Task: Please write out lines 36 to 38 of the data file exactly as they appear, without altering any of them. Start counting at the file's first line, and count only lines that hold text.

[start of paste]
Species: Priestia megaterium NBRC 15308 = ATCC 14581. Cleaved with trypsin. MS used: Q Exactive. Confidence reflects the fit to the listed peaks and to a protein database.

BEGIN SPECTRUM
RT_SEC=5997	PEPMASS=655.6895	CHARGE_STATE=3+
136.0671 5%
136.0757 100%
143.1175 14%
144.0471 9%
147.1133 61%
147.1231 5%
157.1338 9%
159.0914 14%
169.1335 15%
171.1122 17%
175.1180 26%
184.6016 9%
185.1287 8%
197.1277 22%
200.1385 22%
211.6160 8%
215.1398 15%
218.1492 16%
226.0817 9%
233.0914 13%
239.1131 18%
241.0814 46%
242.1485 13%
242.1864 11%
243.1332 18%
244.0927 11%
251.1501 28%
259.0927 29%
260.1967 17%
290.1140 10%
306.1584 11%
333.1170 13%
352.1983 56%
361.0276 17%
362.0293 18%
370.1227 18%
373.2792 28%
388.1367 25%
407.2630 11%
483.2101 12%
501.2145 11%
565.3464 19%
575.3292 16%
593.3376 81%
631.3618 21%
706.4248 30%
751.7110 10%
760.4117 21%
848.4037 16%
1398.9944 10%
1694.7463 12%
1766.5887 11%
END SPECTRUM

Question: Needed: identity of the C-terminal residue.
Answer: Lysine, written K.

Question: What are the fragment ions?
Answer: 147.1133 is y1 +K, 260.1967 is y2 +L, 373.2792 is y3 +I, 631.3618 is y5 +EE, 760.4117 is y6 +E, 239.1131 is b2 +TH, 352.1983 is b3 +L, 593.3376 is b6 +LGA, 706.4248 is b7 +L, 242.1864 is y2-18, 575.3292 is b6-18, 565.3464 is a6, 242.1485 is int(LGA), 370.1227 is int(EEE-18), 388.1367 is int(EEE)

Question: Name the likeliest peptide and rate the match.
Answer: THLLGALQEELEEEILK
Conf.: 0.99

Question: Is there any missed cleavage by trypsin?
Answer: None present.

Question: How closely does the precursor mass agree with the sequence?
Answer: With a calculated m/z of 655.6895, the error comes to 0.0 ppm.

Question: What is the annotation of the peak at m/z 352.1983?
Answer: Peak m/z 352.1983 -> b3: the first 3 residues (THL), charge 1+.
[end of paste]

352.1983 56%
361.0276 17%
362.0293 18%